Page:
Thursday, September 22, 2005

In the new beginning...

In the new beginning, there was the truth, and it wasn’t a word. It was a million words in a thousand languages, chanting the same thing over and over again. The truth was painted on canvas, it was sung in songs, and it was told in stories in the new beginning.

This is the new beginning, and it’s called The Bow and Grimace.

The B&G is….


Essentially and unavoidably non-partisan, frankly, because we don’t believe in political parties. We think they’re divisive and deceptive. There will UNDOUBTABLY be numerous people who dispute this claim, so let us make it a little clearer. We don’t believe in designating certain political agendas “liberal” or “conservative” because it gives the illusion that the other side can’t or shouldn’t agree. It’s a silly idea, and it gives political hacks the power to control public opinion. Therefore, we have no regard for partisan claims.


With no defined subject more particular than life. The B&G will focus on every aspect of life its writers see as important (just as any other journal): art, politics, philosophy, society, media, science, literature, comics, poetry, Mexican food, bumper stickers, etc.


Unprofessional. We are experts in nothing (again, like most other writers for any given journal), and interested in everything. Among us, we have a vast, intimate, and diverse understanding of the world, but we are not political scientists, anthropologists, or dietitions.

We will write as honestly as humanly possible, and we will welcome even the harshest criticisms like long-lost friends—though we prefer fluffy, flower-scented criticisms just the same.

This is not to say that we will be happy to find how miserably mistaken we can be, but we will be content in the knowledge gained from making mistakes. That said, however, we’ll always be more content to learn from other people’s mistakes.

Furthermore, just any old acerbic disagreement does not pass for criticism. If, for instance, we say, “Carrots are good for you,” but you don’t like carrots—the texture just makes you wanna throw up—that does not give you justification to write back calling us carrotnicks or dorkus caroti (for you witty horticulturists out there). On the contrary, we would prefer for you to write something along the lines of:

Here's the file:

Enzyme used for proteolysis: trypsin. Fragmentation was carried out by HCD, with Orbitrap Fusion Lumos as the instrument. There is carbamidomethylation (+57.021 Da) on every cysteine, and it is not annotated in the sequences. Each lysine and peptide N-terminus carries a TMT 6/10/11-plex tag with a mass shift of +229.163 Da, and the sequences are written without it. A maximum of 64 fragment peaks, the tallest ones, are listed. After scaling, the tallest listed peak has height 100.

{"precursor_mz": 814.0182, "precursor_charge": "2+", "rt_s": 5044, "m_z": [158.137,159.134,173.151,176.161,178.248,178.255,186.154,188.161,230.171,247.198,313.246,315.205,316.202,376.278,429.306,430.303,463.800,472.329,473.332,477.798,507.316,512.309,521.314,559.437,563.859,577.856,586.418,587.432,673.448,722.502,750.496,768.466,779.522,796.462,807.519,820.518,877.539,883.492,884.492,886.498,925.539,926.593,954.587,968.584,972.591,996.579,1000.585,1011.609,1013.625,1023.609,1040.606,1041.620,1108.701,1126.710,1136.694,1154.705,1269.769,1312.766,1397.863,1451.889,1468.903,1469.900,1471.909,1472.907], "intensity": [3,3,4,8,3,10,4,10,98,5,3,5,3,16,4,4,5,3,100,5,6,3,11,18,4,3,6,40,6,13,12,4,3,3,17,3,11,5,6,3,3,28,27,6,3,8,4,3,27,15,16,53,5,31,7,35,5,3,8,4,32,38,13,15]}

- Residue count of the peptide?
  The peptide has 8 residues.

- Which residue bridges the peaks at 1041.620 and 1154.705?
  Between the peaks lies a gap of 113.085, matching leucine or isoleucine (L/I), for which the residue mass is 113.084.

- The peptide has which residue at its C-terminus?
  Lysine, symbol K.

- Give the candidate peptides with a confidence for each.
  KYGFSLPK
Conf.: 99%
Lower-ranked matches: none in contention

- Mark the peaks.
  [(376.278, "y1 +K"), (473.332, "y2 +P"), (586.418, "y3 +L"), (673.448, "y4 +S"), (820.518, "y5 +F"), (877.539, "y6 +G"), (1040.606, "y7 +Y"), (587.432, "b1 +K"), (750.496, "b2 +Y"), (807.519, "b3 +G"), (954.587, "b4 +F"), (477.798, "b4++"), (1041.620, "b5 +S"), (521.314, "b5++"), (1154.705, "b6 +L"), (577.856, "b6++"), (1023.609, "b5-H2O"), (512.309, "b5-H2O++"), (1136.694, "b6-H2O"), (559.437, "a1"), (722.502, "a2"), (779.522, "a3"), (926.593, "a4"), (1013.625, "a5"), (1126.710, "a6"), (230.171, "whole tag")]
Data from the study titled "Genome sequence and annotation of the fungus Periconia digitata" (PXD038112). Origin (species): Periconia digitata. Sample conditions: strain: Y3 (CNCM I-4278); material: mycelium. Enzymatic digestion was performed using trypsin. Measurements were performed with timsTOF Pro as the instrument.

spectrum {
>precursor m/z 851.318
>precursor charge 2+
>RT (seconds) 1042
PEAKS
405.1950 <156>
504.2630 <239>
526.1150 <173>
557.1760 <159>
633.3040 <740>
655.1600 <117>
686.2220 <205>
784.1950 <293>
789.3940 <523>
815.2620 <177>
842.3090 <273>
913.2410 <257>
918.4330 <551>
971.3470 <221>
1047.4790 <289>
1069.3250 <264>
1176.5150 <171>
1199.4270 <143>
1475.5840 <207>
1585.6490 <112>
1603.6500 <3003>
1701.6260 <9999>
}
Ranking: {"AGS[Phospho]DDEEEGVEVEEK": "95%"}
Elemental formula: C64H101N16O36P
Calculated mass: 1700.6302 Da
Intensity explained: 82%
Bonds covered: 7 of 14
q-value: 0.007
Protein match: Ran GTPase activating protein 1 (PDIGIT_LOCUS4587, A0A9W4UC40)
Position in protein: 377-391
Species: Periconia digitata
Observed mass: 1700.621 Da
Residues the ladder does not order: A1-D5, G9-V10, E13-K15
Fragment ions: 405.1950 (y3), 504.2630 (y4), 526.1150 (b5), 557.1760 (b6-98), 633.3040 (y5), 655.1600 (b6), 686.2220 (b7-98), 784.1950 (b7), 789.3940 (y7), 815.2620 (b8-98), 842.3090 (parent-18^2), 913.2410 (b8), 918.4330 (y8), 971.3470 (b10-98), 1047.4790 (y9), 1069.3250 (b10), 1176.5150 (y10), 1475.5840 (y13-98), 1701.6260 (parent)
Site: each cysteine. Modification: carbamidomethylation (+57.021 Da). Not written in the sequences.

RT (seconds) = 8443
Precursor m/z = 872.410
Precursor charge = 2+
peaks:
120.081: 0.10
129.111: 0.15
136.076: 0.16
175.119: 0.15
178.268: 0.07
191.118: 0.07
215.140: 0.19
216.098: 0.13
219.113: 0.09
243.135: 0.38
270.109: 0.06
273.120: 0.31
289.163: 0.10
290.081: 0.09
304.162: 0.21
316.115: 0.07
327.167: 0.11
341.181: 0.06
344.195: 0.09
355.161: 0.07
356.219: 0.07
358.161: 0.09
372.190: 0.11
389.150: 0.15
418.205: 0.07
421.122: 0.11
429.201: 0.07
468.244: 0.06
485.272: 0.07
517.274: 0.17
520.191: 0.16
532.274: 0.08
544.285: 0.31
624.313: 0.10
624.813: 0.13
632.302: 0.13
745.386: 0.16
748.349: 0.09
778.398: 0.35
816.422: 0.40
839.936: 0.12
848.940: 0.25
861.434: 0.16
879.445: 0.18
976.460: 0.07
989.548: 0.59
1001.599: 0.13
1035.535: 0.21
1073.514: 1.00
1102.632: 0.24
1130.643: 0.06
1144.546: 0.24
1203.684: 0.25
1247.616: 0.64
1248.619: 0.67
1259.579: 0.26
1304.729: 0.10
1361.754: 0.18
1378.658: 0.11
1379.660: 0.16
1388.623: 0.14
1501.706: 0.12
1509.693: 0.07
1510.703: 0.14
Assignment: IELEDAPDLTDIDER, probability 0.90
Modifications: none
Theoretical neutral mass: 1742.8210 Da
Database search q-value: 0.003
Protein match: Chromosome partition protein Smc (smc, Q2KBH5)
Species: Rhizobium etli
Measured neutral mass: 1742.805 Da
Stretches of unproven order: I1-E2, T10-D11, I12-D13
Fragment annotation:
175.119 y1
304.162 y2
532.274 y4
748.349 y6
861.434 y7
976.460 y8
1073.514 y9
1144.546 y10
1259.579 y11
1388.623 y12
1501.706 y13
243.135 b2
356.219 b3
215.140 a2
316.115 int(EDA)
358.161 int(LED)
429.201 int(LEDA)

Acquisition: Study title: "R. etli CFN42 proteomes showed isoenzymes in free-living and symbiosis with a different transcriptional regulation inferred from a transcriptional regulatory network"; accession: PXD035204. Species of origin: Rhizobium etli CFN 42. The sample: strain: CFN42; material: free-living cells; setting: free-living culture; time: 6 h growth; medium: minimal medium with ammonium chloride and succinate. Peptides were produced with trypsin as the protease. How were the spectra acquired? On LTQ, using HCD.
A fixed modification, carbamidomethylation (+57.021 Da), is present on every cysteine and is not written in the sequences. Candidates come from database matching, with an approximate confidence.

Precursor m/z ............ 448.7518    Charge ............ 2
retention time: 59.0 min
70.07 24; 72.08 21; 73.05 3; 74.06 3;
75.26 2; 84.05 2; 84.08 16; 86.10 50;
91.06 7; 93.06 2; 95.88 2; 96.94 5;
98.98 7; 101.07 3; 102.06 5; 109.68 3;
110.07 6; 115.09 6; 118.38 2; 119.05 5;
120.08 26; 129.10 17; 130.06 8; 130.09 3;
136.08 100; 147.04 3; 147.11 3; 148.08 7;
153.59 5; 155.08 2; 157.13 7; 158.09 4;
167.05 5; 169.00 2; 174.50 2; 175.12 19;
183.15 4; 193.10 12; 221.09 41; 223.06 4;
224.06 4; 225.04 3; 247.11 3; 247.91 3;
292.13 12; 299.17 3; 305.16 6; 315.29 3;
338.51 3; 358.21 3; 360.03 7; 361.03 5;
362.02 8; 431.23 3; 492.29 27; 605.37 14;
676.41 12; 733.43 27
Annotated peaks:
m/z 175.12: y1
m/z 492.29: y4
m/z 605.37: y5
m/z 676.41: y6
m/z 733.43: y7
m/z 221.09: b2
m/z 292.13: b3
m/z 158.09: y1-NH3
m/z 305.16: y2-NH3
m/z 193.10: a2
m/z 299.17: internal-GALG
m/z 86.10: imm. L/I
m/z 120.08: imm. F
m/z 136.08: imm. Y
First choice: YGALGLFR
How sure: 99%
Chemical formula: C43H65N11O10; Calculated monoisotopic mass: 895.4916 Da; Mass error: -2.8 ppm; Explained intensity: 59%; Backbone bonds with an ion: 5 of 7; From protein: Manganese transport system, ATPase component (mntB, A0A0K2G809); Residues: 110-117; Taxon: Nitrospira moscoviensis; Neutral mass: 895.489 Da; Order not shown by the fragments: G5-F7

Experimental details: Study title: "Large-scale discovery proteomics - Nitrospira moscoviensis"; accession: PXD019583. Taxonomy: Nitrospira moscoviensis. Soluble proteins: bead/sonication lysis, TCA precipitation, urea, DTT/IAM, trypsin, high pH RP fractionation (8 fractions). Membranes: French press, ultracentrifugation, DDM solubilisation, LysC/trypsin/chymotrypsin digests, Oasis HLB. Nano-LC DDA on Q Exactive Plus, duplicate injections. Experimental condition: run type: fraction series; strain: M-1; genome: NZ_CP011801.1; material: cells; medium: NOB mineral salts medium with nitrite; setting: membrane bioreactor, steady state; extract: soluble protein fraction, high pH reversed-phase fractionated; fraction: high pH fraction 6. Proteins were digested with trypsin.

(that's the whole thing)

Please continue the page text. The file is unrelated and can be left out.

Dear B&G,

I found you’re article on carrots disconcerting. I did not find it up to the normal standards of B&G I myself do not like carrots because of the texture, and I would appreciate you presenting a more balanced argument concerning carrots.

To this message, I have graciously attached information on alternatives to carrots that I believe you should have mentioned in your article—which I find too biased towards carrots.

Thank you, and have a good day,

Spinach McShrimp

We do not take kindly to:

You’re just a bunch liberal/conservative carrot lovers! I hope your skin turns orange!! Or red, like the commie/red-state bastard you are!



Without fault. That is to say that, there is a truth in every word which may not be the words spoken, but the meaning conveyed. We are students of deconstruction and orientalism by design, not by choice. Anyone who believes the truth comes only from strict explanation need only watch political speeches from any politician in any party in any country—there you will see the Truth is not what’s being said, but what’s understood.

We know that some people will want to construe this as us making or forming our own truth, and we pledge with the utmost earnestness that we are not in the business of creating the Truth. We have nothing to gain from lying, and everything to lose. We are searching for the Truth for ourselves and presenting what we find along the way because we know that we cannot find the Truth alone.


Is hopeless romantic, learning to be and act realistically. It’s post-modern and satirical.

In it's representation:

International. We have correspondents on six continents. Our polar correspondant called from Ushuaia:

"Hello," we said when the phone rang.